Orchard Street
1947 Woodcut

#B4036

From The Dauer Collection

1947
Woodcut on Paper
29.5"x19.5" framed, 22"x13" unframed

Entitled Orchard Street, this 1947 woodcut on paper cityscape is signed and dated in the lower right by the artist Ruth Leaf. Excellent vintage condition. Framed in a restored vintage wood frame with a textured copper finish using 8-ply archival matting behind conservation clear glass.


About the Artist


Ruth Leaf (1923-2015) was born and raised in Brighton Beach, New York. At nineteen, she enrolled in classes at the Art Students League, a decision her parents—both immigrants from Russia—had mixed feelings about, given the profession’s economic challenges. At the League, she honed her practice in the graphic arts by studying with Harry Sternberg, for whom she served as a studio monitor. In the early 1940s Leaf married Hersch Lerner; Sternberg was unsupportive of Leaf’s decision to start a family (the couple had two daughters born in 1943 and 1947). Given Sternberg’s attitude, she decided to pursue further studies in printmaking elsewhere and became a member of Atelier 17 around 1945–46. She worked during the day while her mother watched her young daughter, later recalling that the studio was a bustling hub of activity and reporting that she learned a tremendous amount through both direct instruction from Hayter and collaboration with others. She showed with Atelier 17 twice at the Leicester Galleries (1947) and Laurel Gallery (1949) and exhibited in other national print competitions. During the 1950s her prints were expressionistic woodcuts that featured jazz musicians—she frequented the city’s jazz clubs—and the amusement parks and beaches of Coney Island, near where she had grown up. In the late 1960s she founded the Ruth Leaf Studio in Douglaston, Queens, which she operated until the 1990s. Classes were structured around three primary exercises: aquatint, soft ground etching, and color viscosity printing, which Hayter had been developing during Leaf’s time at Atelier 17 (in fact, Leaf’s students called their viscosity prints “Hayters”). Success in a student’s first plate was key to Leaf’s approach, and she made sure to instruct about even the smallest details, such as the necessity of removing grease from the plate surface before applying grounds, as reflected in her comprehensive 1976 printmaking manual. 68^ Leaf practiced printmaking well into her eighties, even after her relocation to Venice, California, and reserved several hours per day for studio time. Her prints from the 2000s were mostly abstract and vibrantly colored.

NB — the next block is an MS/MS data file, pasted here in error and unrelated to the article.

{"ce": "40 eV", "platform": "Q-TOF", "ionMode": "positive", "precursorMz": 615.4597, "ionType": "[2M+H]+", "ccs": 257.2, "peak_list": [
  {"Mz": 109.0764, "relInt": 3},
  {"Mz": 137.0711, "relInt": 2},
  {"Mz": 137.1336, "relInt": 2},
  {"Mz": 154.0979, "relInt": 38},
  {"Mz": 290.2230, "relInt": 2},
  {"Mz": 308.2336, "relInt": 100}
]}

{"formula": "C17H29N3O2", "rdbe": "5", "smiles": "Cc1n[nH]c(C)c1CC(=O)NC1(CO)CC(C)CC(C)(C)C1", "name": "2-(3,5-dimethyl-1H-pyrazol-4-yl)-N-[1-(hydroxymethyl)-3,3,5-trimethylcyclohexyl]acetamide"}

About the Collector


John A. Dauer (1933-2017) was a collector of many things, the vast majority of which convey stories of hard work, craftsmanship, industry, unsung histories, and associations with those he loved and respected. 


Born and raised on Staten Island, New York in 1933, John grew up among a close-knit family of entrepreneurial bakers, wood carvers, and leather merchants. He graduated in 1954 from Columbia College with a bachelor’s degree in anthropology.  He went on to work with his father John Sr., at the New York City-based John A. Dauer Leather Company.


During and after his undergraduate studies, John enrolled in painting, print making, and sculpture classes at Columbia, the New School for Social Research, and Greenwich House. Many of his teachers (including Margot Kempe and Peppino Mangravite) were recent European emigres and WPA artists, sympathetic to the themes of social realism and late modernism.

Although he made his living and supported his family as a leather salesman, John consistently maintained an interest in, and passion for, the creative work of artists and craft people throughout his life. The subjects and scale of his collecting varied over the years (from large 18th century cupboards to hand carved fishing lures), but let’s just say his houses and barns often resembled mini-Mercer Museums.


During his last 2 decades, John focused his collecting efforts on the work of print makers and painters who reminded him or were directly associated with those who influenced him during his New York youth. Images and the stories of sailors, stevedores, factory workers, craftsmen, pushcart vendors, musicians, stoop sitters, and artists abound.